It's kind of difficult to wrap your head around it at first glance.
A micro-blog. Say something in 140 characters or less. It seems most people are using this medium to talk about really interesting things, from shopping at the mall to being sick.
So I sign up. For those of you familiar with facebook. Twitter is identical to a status update. However, this update is broadcast to everybody on Twitter and more specifically, anyone who is following you.
But who cares about the mundane things I do on a daily basis? Probably no one.
Tweet at 8 a.m. "BJPuttbrese is going to work today."
Tweet at 9:30 a.m. "BJPuttbrese drank coffee this morning. It was a little strong for his liking."
Tweet at 11 a.m. "BJPuttbrese is -- you know, the usual -- raiding the candy jar instead of working."
And on and on.
While I'm still on the fence, people in the public relations biz have already bought the Twitter cow. And they can't stop talking about it. A guy named Steve Rubel never stops tweeting. Links, thoughts, ideas, news articles. Anything on his mind gets dropped in a tweet.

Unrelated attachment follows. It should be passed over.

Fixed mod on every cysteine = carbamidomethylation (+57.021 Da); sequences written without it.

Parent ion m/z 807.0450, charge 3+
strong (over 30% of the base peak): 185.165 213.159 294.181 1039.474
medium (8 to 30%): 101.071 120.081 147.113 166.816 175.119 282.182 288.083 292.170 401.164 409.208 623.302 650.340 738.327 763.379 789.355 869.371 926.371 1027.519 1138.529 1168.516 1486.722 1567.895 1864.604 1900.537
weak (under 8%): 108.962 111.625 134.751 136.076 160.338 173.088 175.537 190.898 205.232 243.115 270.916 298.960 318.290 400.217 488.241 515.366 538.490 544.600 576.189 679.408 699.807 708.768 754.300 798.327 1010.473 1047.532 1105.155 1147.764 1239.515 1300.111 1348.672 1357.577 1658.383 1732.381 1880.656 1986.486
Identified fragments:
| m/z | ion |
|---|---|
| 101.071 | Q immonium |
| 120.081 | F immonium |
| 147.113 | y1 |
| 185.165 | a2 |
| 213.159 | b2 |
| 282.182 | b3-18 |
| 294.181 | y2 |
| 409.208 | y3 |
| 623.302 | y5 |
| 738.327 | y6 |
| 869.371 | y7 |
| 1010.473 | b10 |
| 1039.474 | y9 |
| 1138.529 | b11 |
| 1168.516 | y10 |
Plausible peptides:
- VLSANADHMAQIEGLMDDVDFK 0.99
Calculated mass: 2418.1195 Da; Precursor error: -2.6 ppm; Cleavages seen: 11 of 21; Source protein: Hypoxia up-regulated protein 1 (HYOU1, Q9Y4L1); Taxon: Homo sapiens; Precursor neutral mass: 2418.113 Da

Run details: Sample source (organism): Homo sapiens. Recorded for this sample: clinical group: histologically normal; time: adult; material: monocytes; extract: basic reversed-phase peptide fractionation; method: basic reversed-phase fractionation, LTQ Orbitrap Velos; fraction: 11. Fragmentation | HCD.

Surely, he's addicted to his mobile device and is probably an absolute treasure for company at restaurants. But I digress.
Naturally, there's some dissent. To say it politely, some bloggers think Twitter is just people constantly wanting attention.
But what I realized today during a social media presentation at work was this: Teenagers use text messaging all the time. Twitter on a phone. It's not a stretch to say they'll migrate online to something that is familiar.
And teenagers are getting older, so this is how they will communicate. Maybe not Twitter exactly, but in that vain. Short, to-the-point messages. To communicate with them, which every pr, marketing type will have to do sooner or later, you'll have to at least understand how it works.
For this reason alone, I encourage pr peeps to sign up and tweet.
Follow me at www.twitter.com/bjputtbrese